A news article by Svantje Swider
Placing an American flag over one of the puzzling avant-garde paintings in the Newcomb Hall Art Gallery set the stage for the College Republican’s first major speaker of the year, Attorney General and likely gubernatorial candidate Bob McDonnell. On October 16th, the charismatic and lively McDonnell eschewed the podium, walking around the crowd and frequently peppering the audience with questions, along the lines of “So, who here is from Virginia? Raise your hand.” In style and in content, the event was very similar to other speeches by Virginia politicians when addressing other Republicans— Twenty percent substance, ten percent self-promotion, and the rest paeans to “faith and freedom”, as McDonnell put it, intended to inspire the assembled party faithful.
McDonnell outlined the main priorities and accomplishments of the Virginia Republican party, specifically with regard to the role of the Attorney General. McDonnell cited the concerted efforts of Republican lawmakers to whittle down the immense body of state regulations, and the promotion of “internet safety”—finding more effective ways to combat child pornography.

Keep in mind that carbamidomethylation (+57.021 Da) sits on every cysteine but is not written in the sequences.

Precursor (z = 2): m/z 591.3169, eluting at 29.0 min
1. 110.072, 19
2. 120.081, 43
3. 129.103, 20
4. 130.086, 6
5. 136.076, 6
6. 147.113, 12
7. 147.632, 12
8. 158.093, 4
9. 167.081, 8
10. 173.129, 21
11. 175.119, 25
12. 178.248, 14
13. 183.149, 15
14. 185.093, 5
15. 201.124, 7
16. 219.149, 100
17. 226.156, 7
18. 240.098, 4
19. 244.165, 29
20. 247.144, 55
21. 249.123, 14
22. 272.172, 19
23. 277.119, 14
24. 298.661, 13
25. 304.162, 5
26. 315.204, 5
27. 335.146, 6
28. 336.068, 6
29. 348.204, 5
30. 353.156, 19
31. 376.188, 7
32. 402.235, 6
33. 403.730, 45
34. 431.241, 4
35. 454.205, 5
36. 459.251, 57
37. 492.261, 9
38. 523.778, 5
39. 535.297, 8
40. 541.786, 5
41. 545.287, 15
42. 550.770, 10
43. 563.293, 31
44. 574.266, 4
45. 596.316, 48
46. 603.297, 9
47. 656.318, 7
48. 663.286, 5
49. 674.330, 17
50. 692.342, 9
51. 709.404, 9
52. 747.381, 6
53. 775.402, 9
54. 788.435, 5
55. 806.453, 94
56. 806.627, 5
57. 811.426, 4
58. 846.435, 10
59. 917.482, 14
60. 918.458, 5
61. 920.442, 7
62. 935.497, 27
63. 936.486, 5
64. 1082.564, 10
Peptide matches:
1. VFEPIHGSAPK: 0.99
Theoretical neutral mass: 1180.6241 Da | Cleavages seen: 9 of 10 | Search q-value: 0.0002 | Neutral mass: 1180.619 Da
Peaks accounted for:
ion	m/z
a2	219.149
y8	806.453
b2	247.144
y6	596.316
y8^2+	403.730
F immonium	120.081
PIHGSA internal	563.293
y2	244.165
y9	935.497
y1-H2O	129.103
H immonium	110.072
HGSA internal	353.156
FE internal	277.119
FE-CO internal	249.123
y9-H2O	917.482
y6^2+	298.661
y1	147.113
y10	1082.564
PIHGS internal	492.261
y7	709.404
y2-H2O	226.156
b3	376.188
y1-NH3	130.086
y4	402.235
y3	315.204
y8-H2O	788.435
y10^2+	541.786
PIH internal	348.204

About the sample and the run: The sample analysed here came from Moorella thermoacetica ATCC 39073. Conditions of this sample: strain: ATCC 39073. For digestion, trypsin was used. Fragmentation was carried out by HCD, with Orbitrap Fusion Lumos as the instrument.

He then made the case that the prosperity of Virginia is due overwhelmingly to the efforts of former Virginia governors George Allen and Jim Gilmore and to the decade of Republican dominance in the state legislature. When asked about Senatorial candidate and former Governor Mark Warner, McDonnell glanced around the room and asked if there were any journalists in attendance, then answered “Mark Warner is an affable guy, but there’s this mythology surrounding his accomplishments as governor. He’s never had to defend his record as governor, and during his term he presided over the largest tax increase in the state’s history.”
The Attorney General then took questions from the audience, on issues ranging from the Republican presidential primary to unemployment in Southwest Virginia and concealed handguns on campus.